Smart Technology and Energy Efficiency: Helping reduce the impact of rising energy costs in commercial and residential premises 2023

Small man sat on large pound coins

Inflation in 2022 has been around the 10% threshold for several months now, with CPIH – the Consumer Prices Index plus Housing – standing at 9.3% for the 12 months to November, a slight decrease from 9.6% in October.

CPIH tracks the cost of physical goods like food, alcohol, furniture and clothing, but with the addition of owner-occupier housing expenses such as fuel and energy costs.

Although it’s a measure of residential rather than business electricity prices, it’s a good rule of thumb to see how energy has contributed to the cost of living – and how that’s likely to continue in 2023.

How much have energy prices contributed to the cost of living?

In the year to November 2022, the two biggest contributors to CPIH were food & non-alcoholic beverages (+16.5%) and housing & household services (+11.7%), the latter of which includes gas, electricity and other fuels.

Without including food, energy, alcohol or tobacco, the headline rate of CPIH falls to 5.7% instead of 9.3% overall.

From January 2023, Ofgem’s cap on the electricity price per unit of energy is set to take the average annual household bill from £3,549 to £4,279. Not counting any subsidies from the government’s energy price guarantee scheme, that’s an increase of 20% to greet the New Year.

How much energy could homes and businesses save with smart tech?

It’s hard to put an exact figure on the potential savings of an energy-efficient smart home or improvements in business energy efficiency.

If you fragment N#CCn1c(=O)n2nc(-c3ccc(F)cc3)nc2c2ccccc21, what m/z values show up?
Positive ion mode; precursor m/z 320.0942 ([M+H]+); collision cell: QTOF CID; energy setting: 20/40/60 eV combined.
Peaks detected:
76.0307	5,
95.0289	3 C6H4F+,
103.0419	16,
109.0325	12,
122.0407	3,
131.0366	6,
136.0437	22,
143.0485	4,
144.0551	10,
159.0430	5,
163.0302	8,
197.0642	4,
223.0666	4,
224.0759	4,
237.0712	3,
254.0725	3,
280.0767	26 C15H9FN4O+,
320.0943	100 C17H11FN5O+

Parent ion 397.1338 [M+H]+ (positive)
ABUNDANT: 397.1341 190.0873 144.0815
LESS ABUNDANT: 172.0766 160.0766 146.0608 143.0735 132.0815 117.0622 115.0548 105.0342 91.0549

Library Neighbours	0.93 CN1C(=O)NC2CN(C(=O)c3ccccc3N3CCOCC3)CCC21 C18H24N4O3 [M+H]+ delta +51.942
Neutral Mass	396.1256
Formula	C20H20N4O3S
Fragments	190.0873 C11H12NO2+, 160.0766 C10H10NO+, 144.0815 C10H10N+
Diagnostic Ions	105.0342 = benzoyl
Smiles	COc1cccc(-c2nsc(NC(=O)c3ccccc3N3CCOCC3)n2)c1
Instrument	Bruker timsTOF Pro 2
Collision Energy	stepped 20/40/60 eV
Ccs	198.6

As an example, in June 2022 the Local Government Association estimated that poorly insulated lofts are leaking £770 million worth of heat each year, equivalent to £250 per home.

This has knock-on effects, as the NHS spends about half a billion pounds each year treating health problems arising from cold homes.

Summer 2022 also marked a decade since the Carbon Trust published a report, in which it estimated improvements in commercial building energy performance could save 10% just using “low and no-cost actions”.

How can smart technology increase energy efficiency?

Smart technology is all about increasing energy efficiency, cutting costs, reducing carbon and improving convenience – a real win-win on all counts.

That can be by automatically adjusting lighting and thermostats in response to atmospheric conditions, switching off utilities when rooms and premises are not occupied, and enabling remote access to building management systems via the internet.

Without any major changes to how the building is used, this can deliver significant savings on energy consumption without simply making the premises colder or darker.

Implementing smart technology in your home and businesses

Intecho’s smart technology consultants can implement building control systems and sensors to give you seamless management of your new smart tech devices, including lighting, heating and air conditioning.

Automated sensors can deliver immediate energy and cost savings, without any manual intervention required to keep them working efficiently.

If you’d prefer manual control, then a combination of dedicated control panels, online dashboards and smartphone apps can all give you easy, intuitive access to adjust your settings from in the room, or anywhere in the world.

Can smart technology provide an energy efficiency ROI?

Yes. The Carbon Trust estimates that a 20% reduction in energy usage is equivalent to a 5% increase in sales for the average business.

To find out more about the ROI case for smart technology, or to enquire about how smart tech can help your business, call Intecho today and we’ll be happy to talk you through the options.